A week ago today when I was asked on Radio5Live about the future of our then Manager, I made the point that there was both a business and a footballing decision to be made. Later that day a decision was made, thankfully, to dispense with Koeman, and, since then, quite rightly, all attention has been on the search for a successor.
I wrote in Three Lessons from the Reign of Ronald about the need to do our due diligence with this next critical appointment and for any candidate to do theirs too. Over the course of this week the PR “machine” that is EFC let it be known that Bill favoured giving David Unsworth an extended run, whilst Farhad preferred an “established name”.
I ran a 24hr Twitter poll over Sunday and today, taking in the Leicester defeat, (unclear whether expected or not) and 71% were with Moshiri, whilst 29% were behind Bill.
As always, I want to try and analyse from a business perspective and leave on pitch affairs to the so-called professionals. Nevertheless, I, of course, acknowledge that football is an emotional business and, in that regard, I am a Rhino lover. As a player he was great, a swashbuckling left-back, who took a mean penalty. Always gave his all and, as a coach, has achieved great things with the u23s. He’s a Blue, through and through, and should one day get an opportunity to be more than a “stand-in” manager (dreadful phrase coined by the Club itself) at Everton.
Now let’s put the business hat firmly back on. This is the most important job in a business that turns over £170m. The job description (if there were one) would include the words “first team”. It is not unreasonable to expect the shortlisted candidates to have managed at this first team level. You can debate other factors; whether you want Premier League experience, European competition experience, how many trophies they have won, style of play, cultural fit, age etc.
When Phil Neville made a plea for Unsworth to get the job on the BBC Sport website this morning I could not believe what I was reading. “It riles me when I see him described as not having enough experience” wrote Fizzer18, former captain of Everton. Well, Phil, it riles me a bit that you as a “football pundit” can even make that case. Unfortunately, added to brief catetaker duties at Preston North End, David Unsworth has managed the first team on just 3 (three) occasions, every time as a “stand in”. That should simply rule him out on experience at this stage.
He can and will buy the Club a little time, for that the Club should be respectfully grateful, but the Club need to realise time is of the essence.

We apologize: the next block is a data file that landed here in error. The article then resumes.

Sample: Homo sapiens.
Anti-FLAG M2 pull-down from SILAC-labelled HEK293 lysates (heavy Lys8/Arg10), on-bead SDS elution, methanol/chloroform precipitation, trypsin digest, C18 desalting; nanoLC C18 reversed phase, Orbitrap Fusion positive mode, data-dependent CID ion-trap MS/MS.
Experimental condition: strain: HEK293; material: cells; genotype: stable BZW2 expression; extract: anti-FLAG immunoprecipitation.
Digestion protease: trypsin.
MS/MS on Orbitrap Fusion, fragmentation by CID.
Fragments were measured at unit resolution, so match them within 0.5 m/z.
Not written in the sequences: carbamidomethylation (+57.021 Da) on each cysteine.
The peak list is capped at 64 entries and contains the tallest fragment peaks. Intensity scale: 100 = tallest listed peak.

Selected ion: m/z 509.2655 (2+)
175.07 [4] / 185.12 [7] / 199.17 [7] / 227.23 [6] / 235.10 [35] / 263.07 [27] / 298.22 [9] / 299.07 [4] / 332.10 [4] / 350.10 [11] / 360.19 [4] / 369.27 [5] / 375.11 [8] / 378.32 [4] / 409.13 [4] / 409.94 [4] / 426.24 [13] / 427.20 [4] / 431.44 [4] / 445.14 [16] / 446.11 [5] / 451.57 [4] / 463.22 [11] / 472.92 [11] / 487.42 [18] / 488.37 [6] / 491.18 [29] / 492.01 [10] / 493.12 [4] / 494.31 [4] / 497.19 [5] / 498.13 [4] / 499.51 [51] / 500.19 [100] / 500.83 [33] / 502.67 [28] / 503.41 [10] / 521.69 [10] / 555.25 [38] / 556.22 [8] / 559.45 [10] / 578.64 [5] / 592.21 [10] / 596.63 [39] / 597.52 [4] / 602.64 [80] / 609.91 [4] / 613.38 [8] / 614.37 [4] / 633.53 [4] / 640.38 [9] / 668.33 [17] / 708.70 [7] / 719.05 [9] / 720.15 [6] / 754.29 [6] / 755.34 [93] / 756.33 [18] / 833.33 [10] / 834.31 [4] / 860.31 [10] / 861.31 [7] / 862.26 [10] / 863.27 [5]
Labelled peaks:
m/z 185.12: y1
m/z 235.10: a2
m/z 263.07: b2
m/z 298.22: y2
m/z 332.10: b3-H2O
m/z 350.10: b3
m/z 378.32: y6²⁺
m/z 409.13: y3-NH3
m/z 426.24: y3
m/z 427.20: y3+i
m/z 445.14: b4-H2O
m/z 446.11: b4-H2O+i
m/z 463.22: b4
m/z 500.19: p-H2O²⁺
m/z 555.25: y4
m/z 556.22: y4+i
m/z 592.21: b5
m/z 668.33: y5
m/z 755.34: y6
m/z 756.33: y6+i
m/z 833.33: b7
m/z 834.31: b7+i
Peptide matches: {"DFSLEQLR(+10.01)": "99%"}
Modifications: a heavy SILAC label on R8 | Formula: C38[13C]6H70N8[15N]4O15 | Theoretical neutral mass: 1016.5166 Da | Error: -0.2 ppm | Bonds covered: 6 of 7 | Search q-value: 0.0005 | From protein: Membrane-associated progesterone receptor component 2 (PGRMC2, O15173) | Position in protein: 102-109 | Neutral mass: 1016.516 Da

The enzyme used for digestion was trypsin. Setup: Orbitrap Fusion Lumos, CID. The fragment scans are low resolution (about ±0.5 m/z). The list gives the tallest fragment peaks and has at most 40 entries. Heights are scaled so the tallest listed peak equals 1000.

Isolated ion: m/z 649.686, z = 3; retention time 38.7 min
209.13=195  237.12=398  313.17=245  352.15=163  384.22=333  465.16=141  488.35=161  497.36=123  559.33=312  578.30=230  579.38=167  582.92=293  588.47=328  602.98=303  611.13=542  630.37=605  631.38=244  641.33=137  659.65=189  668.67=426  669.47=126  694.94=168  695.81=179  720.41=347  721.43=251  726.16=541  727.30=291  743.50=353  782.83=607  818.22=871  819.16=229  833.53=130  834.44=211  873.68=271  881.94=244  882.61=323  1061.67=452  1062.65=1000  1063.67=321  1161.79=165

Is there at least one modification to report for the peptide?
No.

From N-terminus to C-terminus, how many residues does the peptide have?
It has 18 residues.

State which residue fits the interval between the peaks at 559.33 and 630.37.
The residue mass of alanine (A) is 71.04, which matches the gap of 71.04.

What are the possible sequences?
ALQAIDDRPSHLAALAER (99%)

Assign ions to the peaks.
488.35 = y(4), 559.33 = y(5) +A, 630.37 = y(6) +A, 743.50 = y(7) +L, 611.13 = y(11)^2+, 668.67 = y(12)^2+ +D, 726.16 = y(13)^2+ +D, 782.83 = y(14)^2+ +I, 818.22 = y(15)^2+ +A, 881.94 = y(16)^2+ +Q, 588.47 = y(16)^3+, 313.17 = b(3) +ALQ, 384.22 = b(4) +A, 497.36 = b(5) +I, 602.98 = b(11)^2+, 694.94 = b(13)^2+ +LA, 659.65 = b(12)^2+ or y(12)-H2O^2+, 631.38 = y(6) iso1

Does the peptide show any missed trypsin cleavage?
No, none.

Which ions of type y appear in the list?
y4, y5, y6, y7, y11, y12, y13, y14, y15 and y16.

Whilst Neville’s emotional angle was misguided, there can be absolutely no place for the crass comments of Joey Barton. I have no wish to dignify them with further reference here.
Now a plan, and a very sensible one at that, could see a new managerial appointment involving Unsworth as a number 2. Indeed that could be compulsory, which may rule out Ancelotti and one or two others. Craig Shakespeare got the Leicester job after Ranieri, with no first team management experience, but he had been his Number 2 for two years, as we’ve seen, though, he only lasted 8 months.
The only first team virgin manager that has worked in recent times is Zidane, and whilst Rhino was a player, he was no Zinedine Zidane.
Where does this leave us then? A business needs a plan and clarity. That involves leadership and a common purpose. It is worrying that the Chairman and the largest shareholder seem to have such different views as to the way forward. If one wanted Silva and the other Tuchel it would be less of a concern.
Rumours are that Moshiri is unhappy about many aspects of the Club he’s invested so heavily in. From the TV pictures at the King Power yesterday there would seem to have been a three-line whip on attendance from the Board and other senior figures, including Steve “Teflon” Walsh.
For six months on EvertonBusinessMatters we have been saying that the new largest shareholder needs to address the off pitch failings and, until he does that, there will be no meaningful progress on the pitch. Let us hope that this crisis, for it is a real crisis, sees Farhad Moshiri finally asserting his authority at Everton. For too long the Directors and senior team have had a free ride and got away with poor planning & decision making.
Throughout this trophy-barren 22 year (and counting) spell the likes of Moyes, Cahill, and even Lukaku, have aided and abetted the “plucky little Everton” mantra, keeping the light from shining too brightly on the abject performance of the business off the pitch. It is wholly wrong to expect Unsworth to get them off the hook once more.
You sense now that a whole coop full of chickens with no structure, no responsibility and no accountability are coming home to roost. If Farhad doesn’t address these problems he will be complicit with them, he will be part of them.
Moshiri needs to lead and complete the search for a new Manager with professionalism and clinical diligence, removing all emotion and simply hiring the best man available to do the job. That appointment must be integrated into a clear long term on-pitch plan which I really hope involves Unsworth, and ideally gives him the experience he clearly lacks today; so that, next time there is a vacancy, Rhino is very much the man to fill it.
Succession planning is the cornerstone of many a successful business. Once the new Manager is appointed, Farhad must begin building a world-class team to lead Everton off the pitch so that his investment yields the dividends he must surely demand.
Whether on the pitch or off the pitch the same standard must apply: